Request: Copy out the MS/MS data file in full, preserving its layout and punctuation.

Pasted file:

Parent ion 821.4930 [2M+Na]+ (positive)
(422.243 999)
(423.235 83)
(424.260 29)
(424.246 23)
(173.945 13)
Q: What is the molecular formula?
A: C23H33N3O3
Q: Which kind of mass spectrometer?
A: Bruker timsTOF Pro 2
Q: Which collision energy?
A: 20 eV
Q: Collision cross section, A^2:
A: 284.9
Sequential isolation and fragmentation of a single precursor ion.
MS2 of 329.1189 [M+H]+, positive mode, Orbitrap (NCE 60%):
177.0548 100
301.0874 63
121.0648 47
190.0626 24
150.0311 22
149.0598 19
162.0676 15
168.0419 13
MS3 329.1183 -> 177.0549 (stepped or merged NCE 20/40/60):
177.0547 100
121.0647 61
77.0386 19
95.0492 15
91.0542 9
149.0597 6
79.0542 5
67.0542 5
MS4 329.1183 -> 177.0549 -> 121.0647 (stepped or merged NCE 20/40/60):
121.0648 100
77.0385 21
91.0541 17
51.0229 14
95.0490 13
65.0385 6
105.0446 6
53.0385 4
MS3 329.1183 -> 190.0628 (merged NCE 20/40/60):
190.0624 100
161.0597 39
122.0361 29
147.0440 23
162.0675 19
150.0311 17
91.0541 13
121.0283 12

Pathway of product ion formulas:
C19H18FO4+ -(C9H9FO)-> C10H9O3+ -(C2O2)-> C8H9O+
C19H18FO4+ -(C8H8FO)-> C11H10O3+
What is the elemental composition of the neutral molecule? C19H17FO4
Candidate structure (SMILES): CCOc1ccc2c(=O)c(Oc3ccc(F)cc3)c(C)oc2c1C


Parent ion 821.4930 [2M+Na]+ (positive)
(422.243 999)
(423.235 83)
(424.260 29)
(424.246 23)
(173.945 13)
Q: What is the molecular formula?
A: C23H33N3O3
Q: Which kind of mass spectrometer?
A: Bruker timsTOF Pro 2
Q: Which collision energy?
A: 20 eV
Q: Collision cross section, A^2:
A: 284.9
Sequential isolation and fragmentation of a single precursor ion.
MS2 of 329.1189 [M+H]+, positive mode, Orbitrap (NCE 60%):
177.0548 100
301.0874 63
121.0648 47
190.0626 24
150.0311 22
149.0598 19
162.0676 15
168.0419 13
MS3 329.1183 -> 177.0549 (stepped or merged NCE 20/40/60):
177.0547 100
121.0647 61
77.0386 19
95.0492 15
91.0542 9
149.0597 6
79.0542 5
67.0542 5
MS4 329.1183 -> 177.0549 -> 121.0647 (stepped or merged NCE 20/40/60):
121.0648 100
77.0385 21
91.0541 17
51.0229 14
95.0490 13
65.0385 6
105.0446 6
53.0385 4
MS3 329.1183 -> 190.0628 (merged NCE 20/40/60):
190.0624 100
161.0597 39
122.0361 29
147.0440 23
162.0675 19
150.0311 17
91.0541 13
121.0283 12

Pathway of product ion formulas:
C19H18FO4+ -(C9H9FO)-> C10H9O3+ -(C2O2)-> C8H9O+
C19H18FO4+ -(C8H8FO)-> C11H10O3+
What is the elemental composition of the neutral molecule? C19H17FO4
Candidate structure (SMILES): CCOc1ccc2c(=O)c(Oc3ccc(F)cc3)c(C)oc2c1C